Yahoo's Yang resigns: Why it's a good, but late move

Summary:Yang infamously turned down a $31 a share, or $44.6 billion, offer from Microsoft. He should have left 10 minutes after screwing that Microsoft deal up.

Jerry Yang
The resignation of Jerry Yang from Yahoo's board---as well as Yahoo Japan and Alibaba---removes an obstacle that could set the company up for a more dramatic restructuring. Shame Yang didn't split earlier.

In a letter to Yahoo Chairman Roy Bostock, Yang wrote that he wanted "to pursue other interests." He added that he was enthusiastic about Scott Thompson as CEO.

The reality is that Yang should have gone years ago. In fact, Yang's decision to turn down an offer from Microsoft in 2009 was a fatal management move that was nearly impossible to recover from. Yang infamously turned down a $31 a share, or $44.6 billion, offer from Microsoft. He should have left 10 minutes after screwing that Microsoft deal up.

Now what?

Yang's resignation could set up a more dramatic restructuring at Yahoo that could revamp the company. The departure of Yang also gives Yahoo more time to think through its next move. Yang was too emotionally tied to the company he co-founded. With Yang gone, Yahoo can better pursue a few options that may have clashed with its co-founder. Among them:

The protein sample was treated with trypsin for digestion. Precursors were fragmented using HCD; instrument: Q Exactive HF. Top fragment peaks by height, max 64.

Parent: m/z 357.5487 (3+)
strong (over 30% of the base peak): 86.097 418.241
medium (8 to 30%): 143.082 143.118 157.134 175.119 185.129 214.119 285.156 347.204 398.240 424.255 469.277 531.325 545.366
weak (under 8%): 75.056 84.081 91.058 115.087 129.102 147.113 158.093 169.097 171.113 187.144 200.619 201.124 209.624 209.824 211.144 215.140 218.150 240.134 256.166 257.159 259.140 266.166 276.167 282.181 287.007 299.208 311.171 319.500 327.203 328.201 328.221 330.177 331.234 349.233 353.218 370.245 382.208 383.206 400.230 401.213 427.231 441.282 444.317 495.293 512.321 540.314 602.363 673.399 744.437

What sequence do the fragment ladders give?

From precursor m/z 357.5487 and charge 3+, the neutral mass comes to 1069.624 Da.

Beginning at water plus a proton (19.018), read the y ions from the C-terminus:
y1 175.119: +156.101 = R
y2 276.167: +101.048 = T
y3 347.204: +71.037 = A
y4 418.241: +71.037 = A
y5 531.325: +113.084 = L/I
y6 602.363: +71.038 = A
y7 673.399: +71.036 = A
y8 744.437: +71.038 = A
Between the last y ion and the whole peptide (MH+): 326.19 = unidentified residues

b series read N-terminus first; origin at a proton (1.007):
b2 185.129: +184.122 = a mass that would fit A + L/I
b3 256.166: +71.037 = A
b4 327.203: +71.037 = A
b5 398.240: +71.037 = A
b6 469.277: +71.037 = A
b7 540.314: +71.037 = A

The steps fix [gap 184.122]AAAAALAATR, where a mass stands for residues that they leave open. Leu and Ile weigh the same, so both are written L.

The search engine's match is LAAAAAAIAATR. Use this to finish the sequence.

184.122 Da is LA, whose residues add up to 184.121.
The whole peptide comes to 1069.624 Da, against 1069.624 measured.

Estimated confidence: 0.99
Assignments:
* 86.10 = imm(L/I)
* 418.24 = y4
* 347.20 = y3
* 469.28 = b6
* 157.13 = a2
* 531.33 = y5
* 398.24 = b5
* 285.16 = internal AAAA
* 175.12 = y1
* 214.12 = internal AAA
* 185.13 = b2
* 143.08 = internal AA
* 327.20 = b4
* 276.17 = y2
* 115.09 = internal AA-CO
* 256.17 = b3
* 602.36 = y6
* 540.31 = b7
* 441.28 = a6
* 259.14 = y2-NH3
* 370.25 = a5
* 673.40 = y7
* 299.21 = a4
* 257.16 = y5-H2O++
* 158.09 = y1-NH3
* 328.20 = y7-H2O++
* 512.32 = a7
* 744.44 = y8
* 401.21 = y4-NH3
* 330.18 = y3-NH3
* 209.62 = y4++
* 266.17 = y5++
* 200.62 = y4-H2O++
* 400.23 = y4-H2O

• The stage is set for Yahoo to elegantly---and profitably---exit its Asia assets for a nice windfall worth billions.
  • Yahoo can sell out more easily. Yang wanted Yahoo to stay independent and previously spurned Microsoft. Thompson has no such ties to the past. In other words, Yahoo can now more easily work around Yang's 3.6 percent stake in the company. It's much easier to work around Yang if he's not on the board.
  • The company buys itself time to restructure and figure out its future course. Yang was a lightning rod for disgruntled shareholders such as Third Point LLC. With Yang out of the picture, Yahoo can relieve some pressure while restructuring in or out of public view.

The afterhours movement in Yahoo shares---up 3 percent---tells you Yang's departure is welcome but there are doubts about the company's turnaround prospects.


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Larry Dignan is Editor in Chief of ZDNet and SmartPlanet as well as Editorial Director of ZDNet's sister site TechRepublic. He was most recently Executive Editor of News and Blogs at ZDNet. Prior to that he was executive news editor at eWeek and news editor at Baseline. He also served as the East Coast news editor and finance editor at CN... Full Bio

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